Power price hikes to hit businesses, utility districts | SierraSun.com

Power price hikes to hit businesses, utility districts

Emma Garrard/Sierra SunSquaw Valley USA's operating costs will be affected by recently approved increases in electricity prices.

Power price hikes that kick in next month in the Tahoe Basin will hit large businesses and local utility districts, some of the area’s largest energy users, with a small fortune in added costs.

Sierra Pacific Power electricity prices are set to jump an average of 16.5 percent on Nov. 1 in the Tahoe Basin, signifying an average $13 increase for residential customers per month. But local utility districts, which spend hundreds of thousands of dollars each year to power their water and sewer pumps, and ski resorts, which run their lifts on the energy provider’s power, are anticipating thousands of dollars added on to their bills each month.

“We weren’t anticipating that much of an increase,” said Cindy Gustafson, assistant general manager of the Tahoe City Public Utility District.

The district pays nearly $250,000 each year just to power its water and sewer systems, she said.

A 16.5 percent increase means approximately $40,000 more in electricity bills for the district.

In calculating their new budget, and proposed rate increases, the district anticipated an increase of 10 percent from Sierra Pacific Power, Gustafson said.

Sierra Pacific’s rate increase, which pays for a $11.2 million shortfall in fuel costs to generate energy, follow a 6.4 percent increase that went into effect on Sept. 1. The September increase paid for infrastructure, salary and equipment inflation, said company spokeswoman Faye Andersen.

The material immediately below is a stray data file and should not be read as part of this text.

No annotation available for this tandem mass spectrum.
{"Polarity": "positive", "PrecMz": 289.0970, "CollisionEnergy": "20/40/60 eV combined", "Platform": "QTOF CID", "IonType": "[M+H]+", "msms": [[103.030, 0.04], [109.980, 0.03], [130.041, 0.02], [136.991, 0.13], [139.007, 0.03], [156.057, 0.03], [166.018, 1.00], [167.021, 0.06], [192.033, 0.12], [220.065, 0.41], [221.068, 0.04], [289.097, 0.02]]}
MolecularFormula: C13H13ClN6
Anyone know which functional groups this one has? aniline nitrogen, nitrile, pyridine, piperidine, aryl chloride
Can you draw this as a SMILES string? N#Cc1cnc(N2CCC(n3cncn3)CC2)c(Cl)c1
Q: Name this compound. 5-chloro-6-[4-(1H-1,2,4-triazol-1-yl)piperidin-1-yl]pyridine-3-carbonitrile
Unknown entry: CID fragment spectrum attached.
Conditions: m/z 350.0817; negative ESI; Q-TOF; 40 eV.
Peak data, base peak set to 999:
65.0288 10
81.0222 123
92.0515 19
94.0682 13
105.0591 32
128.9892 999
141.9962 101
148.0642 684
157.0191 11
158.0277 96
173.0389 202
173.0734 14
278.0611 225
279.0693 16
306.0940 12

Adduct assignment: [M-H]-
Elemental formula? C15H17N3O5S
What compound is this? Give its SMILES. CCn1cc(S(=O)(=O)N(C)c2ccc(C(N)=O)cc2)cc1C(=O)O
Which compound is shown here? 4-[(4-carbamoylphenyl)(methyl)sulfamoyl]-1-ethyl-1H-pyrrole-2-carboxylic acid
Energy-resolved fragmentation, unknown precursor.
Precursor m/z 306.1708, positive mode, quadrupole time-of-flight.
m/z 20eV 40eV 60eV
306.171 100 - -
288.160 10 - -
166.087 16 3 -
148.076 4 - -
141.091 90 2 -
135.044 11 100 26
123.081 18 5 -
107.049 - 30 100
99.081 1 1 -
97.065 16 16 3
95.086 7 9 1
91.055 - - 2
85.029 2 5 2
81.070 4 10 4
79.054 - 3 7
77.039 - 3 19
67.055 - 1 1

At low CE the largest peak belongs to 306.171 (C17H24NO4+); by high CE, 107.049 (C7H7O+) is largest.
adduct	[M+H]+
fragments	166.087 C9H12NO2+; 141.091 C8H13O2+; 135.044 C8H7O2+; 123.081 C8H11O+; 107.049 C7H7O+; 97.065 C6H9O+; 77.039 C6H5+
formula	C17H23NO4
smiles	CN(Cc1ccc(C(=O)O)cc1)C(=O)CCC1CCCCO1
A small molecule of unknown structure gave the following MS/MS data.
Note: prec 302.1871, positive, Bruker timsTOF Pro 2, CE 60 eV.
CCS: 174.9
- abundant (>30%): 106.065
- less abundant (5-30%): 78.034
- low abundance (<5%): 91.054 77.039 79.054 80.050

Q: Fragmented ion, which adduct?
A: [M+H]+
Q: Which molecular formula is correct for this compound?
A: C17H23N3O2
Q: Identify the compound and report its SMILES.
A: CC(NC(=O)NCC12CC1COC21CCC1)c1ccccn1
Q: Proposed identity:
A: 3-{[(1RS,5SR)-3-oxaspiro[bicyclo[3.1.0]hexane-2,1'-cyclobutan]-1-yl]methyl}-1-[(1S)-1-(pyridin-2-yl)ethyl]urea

“The price of energy, that is what has been really volatile. And generally up and not down,” Andersen said.

Lumped together, the increases total an average 22 percent hike for residential customers. And some businesses, depending on their classification, have been hit even harder.

Squaw Valley USA will see a 20 percent increase from the November adjustment alone because of the classification the company is filed under, said resort spokeswoman Savannah Cowley.

“It is a big deal,” she said.

Cowley declined to say how much money the increase will add to the ski resort’s energy bill.

But the resort’s efforts to develop alternative energy sources and more energy efficient operations are paying off now more than ever, Cowley said.

“Since the early ’90s we’ve implemented a number of innovative alternate energy sources,” said Cowley. “This [increase] will prompt us to be more efficient.”

Several buildings at the resort are warmed by geothermal pumps, using the earth’s own heat to warm the facilities, Cowley said.

Excess heat energy that would normally be absorbed into the air, such as the heat of the machinery in the Funitel building, is put to a second use melting snow or warming rooms, said Cowley.

The resort received a $2,400 rebate check from Sierra Pacific Power when it began using geothermal energy, according to the resort, and has been saving on energy costs ever since.

Approximately 80 percent of Sierra Pacific’s 46,000 California customers reside in the Lake Tahoe Basin. The company’s California service area extends from Portola in the north to Markleeville and Topaz Lake to Coleville in the south. Sierra Pacific has approximately 275,000 customers in northern Nevada.

The company filed a request to the California Public Utility Commission in April 2006 to recover additional costs of energy such as fuel to generate electricity and purchases of power on behalf of customers, without making profit on the rate increase.

The filing is made when the utility must purchase energy that costs significantly more than it charges customers and needs to adjust rates to recover the costs that are not included in current rates. When energy costs are lower than the company charges its customers, the company requests to lower rates.

The last time that Sierra Pacific Power asked to recover costs by raising rates was two years ago, according to the company.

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